The third contraction came and I suddenly knew what I needed to do. The only way to describe it was that I had been pushing forward and I finally figured out how to push down. I felt the baby move quickly, which shocked me. How was this happening so fast I could feel it? A small break, wherein I think I said “Yes, that did something. That was right”, before the fourth pushing contraction. I knew the baby was low, but I was shocked again when I felt the fire burn of crowning. Something popped and I looked down, seeing the amniotic fluid wash into the pool while someone said “There went your water!”. I was so happy that my water hadn’t broken earlier, but I closed my eyes when someone said “I see his head. He’s crowning”. It was so fast. My mind was a blank. The fifth contraction came and I pushed. The burning feeling was there, and suddenly a realization. I knew that if I pushed he would be born. I also knew I could stop pushing and make it last longer, have more time to be ready. If I ever felt primal during birth, this was the moment. I pushed away the emotional needs and went with what my body knew to do. His head was born. I knew it. I had felt it. But my eyes were still closed and I asked if he was born yet. Someone said no, just his head, but wait, wait, he’s turning. Ok, now you can push. I think it was still the fifth contraction. I pushed and felt him be born. Someone pulled him out of the water and put him on my chest. I instinctively put my hands up to him as he took his first breath and screamed loudly.

Nicole told me to look at my beautiful baby. I said I couldn’t look yet.

I don’t remember her or I saying that, but I was told it happened. It makes sense, because I remember it taking a few moments to register that he’d been born, and to work through the mental preparation I’d expected to be able to do between pushing contractions. I remember he was screaming a lot. I remember smiling and craning my head around to see Caleb and telling him “I love you” over and over again. I remember being aware of the cameras and lots of people, who I hadn’t realized were around, suddenly surrounding me. Lacey, Brian’s wife, had arrived at some point (now that I think about it, I remember her standing near Brian when he poured in the ice), and was beaming. There were cameras, lots of hands doing things, Caleb holding me.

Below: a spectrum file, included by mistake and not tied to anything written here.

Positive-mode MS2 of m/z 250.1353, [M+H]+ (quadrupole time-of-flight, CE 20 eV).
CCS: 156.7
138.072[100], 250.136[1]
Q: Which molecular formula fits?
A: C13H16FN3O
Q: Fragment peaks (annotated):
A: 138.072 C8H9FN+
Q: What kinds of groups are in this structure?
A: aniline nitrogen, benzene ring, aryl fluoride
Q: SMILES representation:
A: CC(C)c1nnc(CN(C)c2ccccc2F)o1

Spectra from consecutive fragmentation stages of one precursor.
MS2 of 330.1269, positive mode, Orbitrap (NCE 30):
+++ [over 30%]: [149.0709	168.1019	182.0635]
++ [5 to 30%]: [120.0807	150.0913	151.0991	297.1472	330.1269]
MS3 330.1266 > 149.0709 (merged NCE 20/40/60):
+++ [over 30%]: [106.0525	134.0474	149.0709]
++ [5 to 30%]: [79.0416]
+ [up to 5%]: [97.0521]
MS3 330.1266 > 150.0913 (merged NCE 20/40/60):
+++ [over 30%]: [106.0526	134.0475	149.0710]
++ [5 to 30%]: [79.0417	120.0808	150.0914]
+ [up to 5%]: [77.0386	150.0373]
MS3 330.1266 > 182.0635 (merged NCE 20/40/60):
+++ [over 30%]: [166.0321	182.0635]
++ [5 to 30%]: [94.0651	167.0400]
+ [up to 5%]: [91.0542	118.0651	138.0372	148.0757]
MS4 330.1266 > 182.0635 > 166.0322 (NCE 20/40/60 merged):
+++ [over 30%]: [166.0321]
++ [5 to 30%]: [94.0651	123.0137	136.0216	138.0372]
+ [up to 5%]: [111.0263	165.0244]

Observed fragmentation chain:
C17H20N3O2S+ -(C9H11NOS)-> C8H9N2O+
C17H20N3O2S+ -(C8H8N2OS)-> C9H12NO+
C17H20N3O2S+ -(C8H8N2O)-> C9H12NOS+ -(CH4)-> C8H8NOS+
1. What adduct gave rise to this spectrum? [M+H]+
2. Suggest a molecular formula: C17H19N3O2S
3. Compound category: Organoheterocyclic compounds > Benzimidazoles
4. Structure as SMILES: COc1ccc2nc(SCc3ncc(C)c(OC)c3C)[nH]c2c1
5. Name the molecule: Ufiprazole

I checked to make sure it was Logan that was born, and not Caelyn. I told everyone. At some point someone said I needed to get out of the tub. This seemed like the most ridiculous suggestion ever, but they were insistent and I complied. My next memory was asking if I could call my mom. I knew she needed to know. She screamed a little and I had to hold the phone out from my ear. After that, the next hour is a blur. At some point I realized I hadn’t breastfed yet. He was a pro and latched on perfectly. Someone said he had a beautiful cord, and Lynsey said she’d taken a photo of it. The placenta was delivered and set beside me in a bowl, since we were waiting for the cord blood to stop pulsing before cutting the cord. We called my mother-in-law to bring Emma back home to meet Logan. I wanted to see her so badly and to hold her.

When they arrived the still and video photographers were ready to capture the moment. I think the house being changed, the lights and camera, and an apparent change in me all struck Emma at once. She wouldn’t come to me and cried when they sat her in my lap. It took everything in me to smile and not cry, pushing the feeling that I had been right when I cried in the pool. I asked the cameras to step back and Caleb to step away with Logan. Finally she snuggled me. It was perfect.

Then I was tired. There was measuring, weighing, examining. There were interviews happening for TV in the back room. Lynsey was saying goodbye. Friends were arriving and slowly leaving. The midwives were finishing paperwork. All I wanted was to be alone with my husband and my baby. Then we were alone.

As I sat with Caleb, talking about the entire experience, I glanced over at the birth tub. It occurred to me, and I said, “So many people have told me personally that a person cannot have a safe birth at home. So many people have also told me that a woman cannot labor and birth without needing, or at least wanting, pain medication. I just did both of those things.”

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Responses

  1. Mesmerizing! I loved every word! Congrats!

  2. Congratulations, Morgan! So Logan was born on the 13th? You really do have a nice, descriptive writing style! It’s fun to read birth stories and note how women experience labor differently. Labor was different for me with Hadassah, too. Again, congratulations and I hope you’re settling into life with 2 well and getting more sleep! Time with your newborn really flies the 2nd time around!

    • Thank you. I enjoyed writing this. Glad you’re doing great with your two little ones

  3. What a beautiful birth story, Morgan!!! Thanks for sharing. I can’t wait to see the footage. Birth is so amazing. And Yay for birthing at home! 🙂

    • Thanks Sonya. I’m really glad I was able to write it out so soon. It will be interesting to see the footage, and see what actually happened.

  4. […] a reality TV crew rolling at her son’s […]